'No Means No': Himachal’s Tribal Villages Take Stand Against Rs 5,700 Crore Hydel Project

Two landslides in Kinnaur last summer which claimed 22 lives have made the local population more aware of the ecological dangers posed by hydropower projects, such as the proposed Jangi Thopan Powari project.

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Chandigarh: ‘No means no.’ The slogan reverberated through the air at a special gram sabha called by the Moorang gram panchayat in Himachal Pradesh’s Kinnaur district last month as its members refused to give their consent to a proposed 804-megawatt hydro-electric project in their area.

Moorang is among the six villages that would be affected by the Rs 5,700 crore Jangi Thopan Powari Hydroelectric Power (JTP HEP) project, allotted by the current Bharatiya Janata Party (BJP) government in the state to the Satluj Jal Vidyut Nigam Limited (SJVNL), a government undertaking, in 2018.

The panchayats of the affected villages have, in the past, passed resolutions against the project, which was first mooted in early 2000.

However, two landslides in Kinnaur last summer – one which claimed nine lives and another where 13 people were killed – really turned the local tribal communities against the widespread ecological destruction reportedly caused by such power projects.

Since August last year, locals have been running a dedicated campaign under the slogan ‘No means no’ to stop the sanctioning and commissioning of any new hydel projects in their area and to save whatever biodiversity remains.

As per reports, hydro projects generating over 3,000 megawatts are already running in Kinnaur and many more, including the JTP HEP, are in the pipeline.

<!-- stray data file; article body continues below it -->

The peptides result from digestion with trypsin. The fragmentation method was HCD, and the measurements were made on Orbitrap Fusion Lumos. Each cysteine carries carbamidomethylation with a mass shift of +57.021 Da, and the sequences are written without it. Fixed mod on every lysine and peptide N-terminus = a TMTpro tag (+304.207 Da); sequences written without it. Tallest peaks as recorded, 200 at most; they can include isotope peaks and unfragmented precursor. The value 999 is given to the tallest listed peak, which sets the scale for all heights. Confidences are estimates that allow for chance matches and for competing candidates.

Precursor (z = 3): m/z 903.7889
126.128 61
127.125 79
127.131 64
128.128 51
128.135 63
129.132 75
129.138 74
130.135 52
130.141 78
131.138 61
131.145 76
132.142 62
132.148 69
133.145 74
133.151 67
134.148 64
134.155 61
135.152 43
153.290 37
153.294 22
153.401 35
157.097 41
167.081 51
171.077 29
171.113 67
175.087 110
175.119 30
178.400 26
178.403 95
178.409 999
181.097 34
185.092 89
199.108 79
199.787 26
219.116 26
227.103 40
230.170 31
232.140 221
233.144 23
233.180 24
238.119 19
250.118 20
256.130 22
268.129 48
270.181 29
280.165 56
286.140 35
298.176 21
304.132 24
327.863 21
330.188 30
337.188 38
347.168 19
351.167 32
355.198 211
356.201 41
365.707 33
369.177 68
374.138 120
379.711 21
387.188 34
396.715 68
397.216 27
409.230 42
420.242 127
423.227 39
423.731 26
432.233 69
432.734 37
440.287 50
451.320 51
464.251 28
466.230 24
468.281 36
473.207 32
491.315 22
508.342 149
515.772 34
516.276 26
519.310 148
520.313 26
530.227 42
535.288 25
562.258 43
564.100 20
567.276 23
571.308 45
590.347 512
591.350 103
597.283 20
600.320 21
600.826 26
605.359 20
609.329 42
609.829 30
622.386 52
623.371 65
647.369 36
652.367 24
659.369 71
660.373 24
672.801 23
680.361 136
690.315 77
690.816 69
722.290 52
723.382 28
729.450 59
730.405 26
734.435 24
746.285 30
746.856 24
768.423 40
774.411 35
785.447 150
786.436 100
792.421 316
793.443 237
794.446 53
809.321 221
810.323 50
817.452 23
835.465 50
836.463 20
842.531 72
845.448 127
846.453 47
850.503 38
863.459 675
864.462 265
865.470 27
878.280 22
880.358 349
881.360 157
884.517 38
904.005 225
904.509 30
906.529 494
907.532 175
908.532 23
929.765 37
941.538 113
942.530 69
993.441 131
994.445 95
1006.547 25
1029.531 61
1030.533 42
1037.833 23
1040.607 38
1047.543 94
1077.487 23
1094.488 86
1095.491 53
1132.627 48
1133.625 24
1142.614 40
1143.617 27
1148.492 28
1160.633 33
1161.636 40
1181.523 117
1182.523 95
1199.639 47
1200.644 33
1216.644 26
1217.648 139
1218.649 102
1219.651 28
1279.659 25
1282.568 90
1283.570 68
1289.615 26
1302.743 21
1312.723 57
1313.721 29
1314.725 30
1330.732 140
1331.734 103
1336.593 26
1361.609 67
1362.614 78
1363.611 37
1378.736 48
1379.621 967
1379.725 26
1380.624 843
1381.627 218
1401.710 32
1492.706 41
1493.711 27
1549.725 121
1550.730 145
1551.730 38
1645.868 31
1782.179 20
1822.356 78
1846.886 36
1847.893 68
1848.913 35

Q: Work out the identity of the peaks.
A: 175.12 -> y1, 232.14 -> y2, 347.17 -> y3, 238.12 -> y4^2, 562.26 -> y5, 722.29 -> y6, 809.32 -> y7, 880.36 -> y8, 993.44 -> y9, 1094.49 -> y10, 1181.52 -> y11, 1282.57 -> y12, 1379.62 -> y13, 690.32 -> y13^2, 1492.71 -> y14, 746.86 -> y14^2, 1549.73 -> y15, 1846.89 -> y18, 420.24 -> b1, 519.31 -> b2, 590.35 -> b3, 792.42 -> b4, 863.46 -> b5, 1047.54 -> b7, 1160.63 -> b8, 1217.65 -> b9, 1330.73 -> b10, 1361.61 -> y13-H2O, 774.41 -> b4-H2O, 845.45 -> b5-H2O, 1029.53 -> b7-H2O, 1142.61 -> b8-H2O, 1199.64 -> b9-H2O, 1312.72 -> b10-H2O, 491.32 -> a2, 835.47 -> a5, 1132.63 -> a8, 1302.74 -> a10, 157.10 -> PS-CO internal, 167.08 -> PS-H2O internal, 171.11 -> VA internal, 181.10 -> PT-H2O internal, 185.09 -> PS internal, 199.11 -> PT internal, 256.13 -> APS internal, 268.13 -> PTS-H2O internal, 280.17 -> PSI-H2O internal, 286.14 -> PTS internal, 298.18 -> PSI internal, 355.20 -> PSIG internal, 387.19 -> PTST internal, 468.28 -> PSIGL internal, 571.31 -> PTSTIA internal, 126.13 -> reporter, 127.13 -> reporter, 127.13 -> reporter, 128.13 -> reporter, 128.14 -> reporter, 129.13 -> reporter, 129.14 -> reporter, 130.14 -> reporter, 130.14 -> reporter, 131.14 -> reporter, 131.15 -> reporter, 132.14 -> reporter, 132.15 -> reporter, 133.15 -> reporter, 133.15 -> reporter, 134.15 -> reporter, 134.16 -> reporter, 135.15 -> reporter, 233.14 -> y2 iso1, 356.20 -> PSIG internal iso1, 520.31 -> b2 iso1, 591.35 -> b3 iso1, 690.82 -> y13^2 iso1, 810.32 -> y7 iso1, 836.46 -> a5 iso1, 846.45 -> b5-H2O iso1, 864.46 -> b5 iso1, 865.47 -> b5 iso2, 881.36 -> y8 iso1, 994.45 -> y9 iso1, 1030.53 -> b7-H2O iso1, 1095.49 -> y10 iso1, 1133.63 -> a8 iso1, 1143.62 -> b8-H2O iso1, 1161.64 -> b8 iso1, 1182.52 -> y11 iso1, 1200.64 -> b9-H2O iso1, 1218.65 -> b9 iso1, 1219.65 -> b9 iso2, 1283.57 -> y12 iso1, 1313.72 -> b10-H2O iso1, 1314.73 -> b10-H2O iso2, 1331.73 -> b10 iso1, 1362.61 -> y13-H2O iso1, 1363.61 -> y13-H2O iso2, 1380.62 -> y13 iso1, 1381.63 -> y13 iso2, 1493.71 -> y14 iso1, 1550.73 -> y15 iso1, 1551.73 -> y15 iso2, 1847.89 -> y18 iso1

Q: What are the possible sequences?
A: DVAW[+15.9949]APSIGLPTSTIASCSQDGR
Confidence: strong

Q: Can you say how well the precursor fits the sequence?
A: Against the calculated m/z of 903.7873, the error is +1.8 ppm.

Anoop Kumar, sarpanch of the Moorang Gram Panchayat, told The Wire that Kinnaur is a cold desert and that the people mainly survive on agriculture. Hydro power projects, however, have taken a major toll on crop production, besides affecting the lives of the locals due to climate change.

Also read: A Year Since Chamoli Disaster, Himachal’s Dam-Building Spree Unabated

“There was a time when our area was covered with snow till April,” Kumar said. “Natural springs from mountains would ensure enough water for drinking and irrigation. (Now,) there is no snowfall in the area after January. Water scarcity has become a major problem.”

“Thousands of trees have been chopped to lay transmission lines,” he continued. “Besides, the regular dust in the air, due to the construction of these hydro power projects, has affected the pollination of apple crops. Our lives have been doomed because of these projects. We don’t want any more projects now.”

Protesting villagers part of the Moorang panchayat. Photo: By arrangement.

Kumar also said that gram sabha was called on the directions of the deputy commissioner, and said that they have not given a no objection certificate (NOC) for the project because the locals don’t want it.

“In case the government tries a back-door entry to set up this project, we will not sit quietly. It is a do-or-die situation for us,” Kumar added.